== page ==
Judge: "Carry on, old boy."
I know it seems like an unreconstructed old lefty point of view, but left to their own devices our security services might accidentally manage to detain the wrong person - could you imagine what would would happen if they shot dead an innocent, rather tanned, and unseasonably dressed young Brazilian bloke ("I might seem overdressed to you, mate, but London's fucking freezing when you come from Rio de Janeiro. And those wires coming out of my jeans are my fucking IPod, you twat. Ouch.")? Doesn't bear thinking about. I bet Santa Claus is nervous, what with global warming, the furry hood, and the rucksack and all.
The bottom line: Labour, of all people, want to increase the use of detention without charge; the Tories, of all people, oppose this. It's a mad, mad, mad, mad world.

Thursday, November 03, 2005

Eastenders - An Everyday Tale Of Ordinary Folk

Wasn't Eastenders great fun tonight? Phil and Grant running through their repertoire of menacing arm-folding and eyebrow-raising, Dennis behaving like a little boy in a playground, and Johnny Allen (I've heard it said that Billy Murray is a real life gangster, but surely this can't be true? Wouldn't he act better?) threatening to kill anyone who moves.
Much more interesting, though, is the news that Ross Kemp and Steve McFadden have apparently, and separately, both been victims of domestic violence today. This seems like too much of a coincidence to be true. Phil and Grant beaten up by women? Police say both incidents did occur but are not in any way related. Somehow I imagine that every newspaper tomorrow, except possibly The Sun, will manage to find a relationship. I mean, it's not often that the editor of a national newspaper gets arrested. For beating up her husband. Shortly after running a campaign condemning domestic violence.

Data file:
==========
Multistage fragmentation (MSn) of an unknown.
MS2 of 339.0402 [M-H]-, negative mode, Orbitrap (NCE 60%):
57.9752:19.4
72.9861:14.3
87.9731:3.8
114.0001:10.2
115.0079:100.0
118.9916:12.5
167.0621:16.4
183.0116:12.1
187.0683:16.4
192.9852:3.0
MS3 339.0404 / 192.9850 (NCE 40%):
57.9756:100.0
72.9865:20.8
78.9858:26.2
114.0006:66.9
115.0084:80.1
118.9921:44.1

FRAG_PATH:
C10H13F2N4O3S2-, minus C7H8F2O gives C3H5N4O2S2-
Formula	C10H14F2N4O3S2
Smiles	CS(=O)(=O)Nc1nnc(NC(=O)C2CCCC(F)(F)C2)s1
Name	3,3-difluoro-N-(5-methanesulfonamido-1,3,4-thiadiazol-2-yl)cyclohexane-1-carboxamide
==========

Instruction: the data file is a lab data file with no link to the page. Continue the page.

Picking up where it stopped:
Perhaps Rebekah will learn something about being on the wrong end of the tabloid press. Or perhaps not. At the very least some of our newspapers might recognise that domestic violence is an everyday brutal reality and not some working class pursuit to be used for political point-scoring.
Today's newspapers also condemned police reaction times to 999 calls. I wonder if The Sun will be following that up tomorrow....

Wednesday, November 02, 2005

God, Is It November Already?

Well. Hello again blogworld. As my regular reader will have noticed, I've been rather quiet for a while. What with one thing and another meatspace has been taking precedence lately (meatspace?? bloody hell, did I really say that? I really must get out more...) and so my increasingly random wibbling (mmm.. has Dr Rob copyrighted the word 'wibbling', do you think?) has been sadly neglected. Or, perhaps, not so sadly depending on your viewpoint. Thanks to those of you who commented on a couple of posts I thought better of in the end, especially sheweevil. It's an interesting debating point, I think, whether retracting posts is 'playing the game' or not; should a blog be a warts and all experience for the reader? If I post complete shite, as I am wont to do, either through being completely bolloxed or because I'm feeling sorry for myself, is it somehow cheating to change my mind later? If I'd published on paper I'd have no such luxury. I have a feeling it's not really in the spirit of blogging to take posts down. Discuss.
Anyway - I'm not putting them back up, you prurient bastards!